Eastside Bike Drive a success in first year
Bikes sit outside the Clinton Township Parks and Recreation Department. As part of the Eastside Bike Drive in association with Advancing Macomb, the township collected bikes from Oct. 3 to Oct. 21.
Posted November 2, 2016
CLINTON TOWNSHIP — The spring season of 2017 might bring out hundreds of new bikers.
That’s the intention of nonprofit Advancing Macomb and surrounding communities that are participating in the first year of the Eastside Bike Drive.
The goal of the drive is for different communities to work together to collect all kinds of bikes, which will eventually be given to families in need next spring.
Advancing Macomb, headquartered in Mount Clemens, is working with the Macomb YMCA, Leadership Macomb, Thoughtful Missions, the Macomb County Executive’s Office, CARE of Southeastern Michigan and No Bike Left Behind.
Some communities have concluded their collection cycles, while others — such as Shelby Township, Harrison Township and Washington Township — are just commencing. The last day of collection for all communities is Nov. 18.
“I think we looked at another group doing it in Utica, New York, that has been doing it for 10 years,” Advancing Macomb Executive Director Melissa Roy said. “In their 10th year, they hit their 1,000th bike. … But we didn’t set expectations. It’s the first year so we wanted to make sure logistics and planning are properly laid out. We set up location spots and wanted to see what happens, and we’ll see how to improve upon it.”
Roy said her organization started in the “war room” in 2013, when a group of business leaders found that particular organizations — in areas like Grand Rapids, Detroit and Kalamazoo — were spurring economic development through the private sector.
After looking at community needs and economic competition, the bike drive was one of the first ideas — part of what Roy referred to as an “incubation phase” where smaller projects can help catapult different pockets of the community toward reinvigoration.
At press time and heading into the final stretch, Roseville and Eastpointe had collected more than 100 bikes. Sterling Heights had collected about 50 bikes, while Clinton Township collected upwards of approximately 150 bikes Oct. 3-21.
“The county has a lot of great biking trails and recreation trails,” Roy said. “We thought it’d be a great way to get everyone in the county engaged, and get bikes to kids.”
Clinton Township Deputy Supervisor Liz Vogel said the township, at the urging of Advancing Macomb, jumped at the opportunity to be part of a bike drive for the very first time.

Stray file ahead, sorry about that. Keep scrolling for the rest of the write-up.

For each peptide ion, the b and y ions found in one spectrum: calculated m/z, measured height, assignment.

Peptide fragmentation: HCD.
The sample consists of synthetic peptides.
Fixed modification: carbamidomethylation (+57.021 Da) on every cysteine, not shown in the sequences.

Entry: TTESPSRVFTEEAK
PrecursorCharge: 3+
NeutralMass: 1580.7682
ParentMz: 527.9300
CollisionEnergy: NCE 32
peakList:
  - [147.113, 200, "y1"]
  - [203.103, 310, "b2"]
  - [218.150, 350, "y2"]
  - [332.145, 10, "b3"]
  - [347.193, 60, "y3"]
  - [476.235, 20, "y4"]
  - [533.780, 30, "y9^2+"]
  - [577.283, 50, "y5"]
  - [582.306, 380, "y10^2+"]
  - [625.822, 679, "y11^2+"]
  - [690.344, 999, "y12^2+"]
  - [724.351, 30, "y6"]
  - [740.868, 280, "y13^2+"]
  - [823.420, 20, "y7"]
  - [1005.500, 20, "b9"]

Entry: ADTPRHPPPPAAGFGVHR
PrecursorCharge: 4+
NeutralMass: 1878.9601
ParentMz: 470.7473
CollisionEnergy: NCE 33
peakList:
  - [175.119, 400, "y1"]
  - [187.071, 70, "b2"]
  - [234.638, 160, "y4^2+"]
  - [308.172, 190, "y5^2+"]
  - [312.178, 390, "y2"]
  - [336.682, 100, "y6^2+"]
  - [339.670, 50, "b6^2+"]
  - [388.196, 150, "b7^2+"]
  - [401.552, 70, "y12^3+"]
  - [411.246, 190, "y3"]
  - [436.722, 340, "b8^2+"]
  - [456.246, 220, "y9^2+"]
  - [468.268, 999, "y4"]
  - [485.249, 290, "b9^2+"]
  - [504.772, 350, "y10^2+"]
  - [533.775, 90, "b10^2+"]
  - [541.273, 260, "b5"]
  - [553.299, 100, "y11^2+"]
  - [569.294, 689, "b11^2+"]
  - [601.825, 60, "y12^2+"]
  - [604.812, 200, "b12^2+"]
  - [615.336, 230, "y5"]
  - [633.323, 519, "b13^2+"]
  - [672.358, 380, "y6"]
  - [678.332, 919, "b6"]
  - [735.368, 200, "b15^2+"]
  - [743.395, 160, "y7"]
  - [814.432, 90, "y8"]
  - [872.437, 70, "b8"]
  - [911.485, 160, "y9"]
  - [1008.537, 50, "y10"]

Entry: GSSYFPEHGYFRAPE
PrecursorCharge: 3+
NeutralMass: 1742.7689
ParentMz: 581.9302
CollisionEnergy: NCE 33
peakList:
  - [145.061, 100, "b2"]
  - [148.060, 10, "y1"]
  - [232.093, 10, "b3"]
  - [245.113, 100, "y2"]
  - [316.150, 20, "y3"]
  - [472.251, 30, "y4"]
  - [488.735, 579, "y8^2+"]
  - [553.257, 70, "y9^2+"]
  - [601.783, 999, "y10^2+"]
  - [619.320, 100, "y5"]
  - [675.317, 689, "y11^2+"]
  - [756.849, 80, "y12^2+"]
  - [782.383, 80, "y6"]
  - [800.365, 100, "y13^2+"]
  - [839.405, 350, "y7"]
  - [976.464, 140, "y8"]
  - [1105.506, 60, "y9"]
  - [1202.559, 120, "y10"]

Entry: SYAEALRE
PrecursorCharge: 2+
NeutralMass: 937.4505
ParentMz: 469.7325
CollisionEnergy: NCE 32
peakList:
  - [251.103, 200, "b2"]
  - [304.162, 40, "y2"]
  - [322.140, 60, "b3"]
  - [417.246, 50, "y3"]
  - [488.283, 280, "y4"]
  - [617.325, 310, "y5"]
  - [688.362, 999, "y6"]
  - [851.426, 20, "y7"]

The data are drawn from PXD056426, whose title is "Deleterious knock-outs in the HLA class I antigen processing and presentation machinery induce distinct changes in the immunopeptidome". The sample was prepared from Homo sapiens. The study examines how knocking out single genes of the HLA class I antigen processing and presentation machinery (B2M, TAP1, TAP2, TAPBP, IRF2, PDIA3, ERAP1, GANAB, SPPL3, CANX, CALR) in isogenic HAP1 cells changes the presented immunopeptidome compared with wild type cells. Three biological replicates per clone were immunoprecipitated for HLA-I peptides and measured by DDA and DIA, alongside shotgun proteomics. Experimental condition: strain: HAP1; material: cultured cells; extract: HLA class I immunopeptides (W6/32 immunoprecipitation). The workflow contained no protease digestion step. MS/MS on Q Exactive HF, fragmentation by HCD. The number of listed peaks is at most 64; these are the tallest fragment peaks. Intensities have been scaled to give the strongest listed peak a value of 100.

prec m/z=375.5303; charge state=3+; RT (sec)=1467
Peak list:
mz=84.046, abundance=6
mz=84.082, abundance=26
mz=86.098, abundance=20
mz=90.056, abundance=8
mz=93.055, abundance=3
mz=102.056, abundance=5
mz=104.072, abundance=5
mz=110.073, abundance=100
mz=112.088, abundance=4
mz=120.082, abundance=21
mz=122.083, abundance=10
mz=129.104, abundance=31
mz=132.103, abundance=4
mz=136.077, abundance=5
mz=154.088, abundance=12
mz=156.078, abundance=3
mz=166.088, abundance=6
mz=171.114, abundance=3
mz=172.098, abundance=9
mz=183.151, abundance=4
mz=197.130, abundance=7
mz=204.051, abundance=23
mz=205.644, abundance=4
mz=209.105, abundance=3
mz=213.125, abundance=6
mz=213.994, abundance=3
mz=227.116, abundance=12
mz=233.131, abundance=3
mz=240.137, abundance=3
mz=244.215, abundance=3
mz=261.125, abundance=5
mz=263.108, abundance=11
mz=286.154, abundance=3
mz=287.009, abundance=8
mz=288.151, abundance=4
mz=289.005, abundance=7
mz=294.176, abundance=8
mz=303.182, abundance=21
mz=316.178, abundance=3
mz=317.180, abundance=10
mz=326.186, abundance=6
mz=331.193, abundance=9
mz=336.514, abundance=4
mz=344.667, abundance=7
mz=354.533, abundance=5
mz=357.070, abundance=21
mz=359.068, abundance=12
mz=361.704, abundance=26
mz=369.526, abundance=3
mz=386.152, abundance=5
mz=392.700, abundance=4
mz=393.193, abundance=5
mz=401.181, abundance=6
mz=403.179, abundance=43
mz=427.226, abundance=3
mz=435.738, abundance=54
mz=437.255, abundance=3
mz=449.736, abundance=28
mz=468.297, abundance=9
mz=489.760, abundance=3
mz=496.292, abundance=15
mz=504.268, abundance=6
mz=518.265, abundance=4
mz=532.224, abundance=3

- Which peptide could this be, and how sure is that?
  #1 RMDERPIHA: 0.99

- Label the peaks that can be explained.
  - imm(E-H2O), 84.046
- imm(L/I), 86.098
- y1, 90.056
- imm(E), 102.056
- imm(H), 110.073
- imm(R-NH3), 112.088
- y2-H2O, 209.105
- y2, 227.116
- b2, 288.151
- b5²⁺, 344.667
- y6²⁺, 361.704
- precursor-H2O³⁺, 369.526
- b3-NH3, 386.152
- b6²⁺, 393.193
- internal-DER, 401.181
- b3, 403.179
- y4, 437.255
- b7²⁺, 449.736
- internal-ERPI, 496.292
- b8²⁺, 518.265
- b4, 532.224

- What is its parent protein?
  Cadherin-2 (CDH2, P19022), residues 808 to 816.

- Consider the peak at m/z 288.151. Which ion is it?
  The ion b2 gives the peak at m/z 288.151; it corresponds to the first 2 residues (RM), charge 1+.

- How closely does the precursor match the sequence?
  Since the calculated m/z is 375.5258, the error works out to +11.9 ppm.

“We blasted social media, the (Clinton Township) Parks and Recreation Facebook page, Twitter and we even did a billboard last week,” Vogel said. “We wanted to let Advancing Macomb know we were totally on board with the program.”
While the cause is noble, this drive also set the table for bragging rights. Vogel said the township reached out to Roseville City Manager Scott Adkins as a fun way to compete, in terms of how many bikes each community collected.
The collection thus far is robust, Vogel said, and the bikes are not junk. Actually, most seem to be gently used and have sat in people’s garages for far too long.
In Clinton Township, the multidepartment effort included the transfer of bikes from the Parks and Recreation Department, on Romeo Plank Road, to the Public Services Department’s maintenance garage, located off Hall Road.
“That speaks to the generosity of the community, and everyone just loves the program,” Vogel said. “Melissa really tapped into something that speaks to all of us. We all have bikes in our garages, and it’s important for kids to experience simple pleasures, so it’s really phenomenal.”
Brian Kay, assistant director of parks and recreation, said his department publicized the event with flyers. The bike donations are also tax-deductible, and donations were accepted as well.
Roy said that once all bikes are collected, there will be “repair days” this winter where volunteers who are skillful with fixing bikes will donate their time to fix them.
“It’s a great opportunity for those who have some mechanical working knowledge, or just want to help cleaning up bikes,” Roy said.
Vogel mentioned that no similar bike drive exists across the state.
“Clinton Township is really energetic,” Roy said. “They advertised it on their township bulletins and parks and recreation was very active, (they) really promoted it. In addition, a lot of great community energy went into this.
“It’s great to see everyone, from Roseville to Eastpointe to Washington Township and everyone in between. The cohesion is really great.”
About the author
Nick Mordowanec covers Fraser, Clinton Township, Fraser Public Schools, Clintondale Community Schools and Baker College for the Fraser-Clinton Chronicle. Nick, a graduate of Michigan State University, has worked for C & G Newspapers since 2013 and has won awards from the Society of Professional Journalists Detroit Chapter and the Michigan Press Association. He has slight obsessions with “Seinfeld” and Led Zeppelin.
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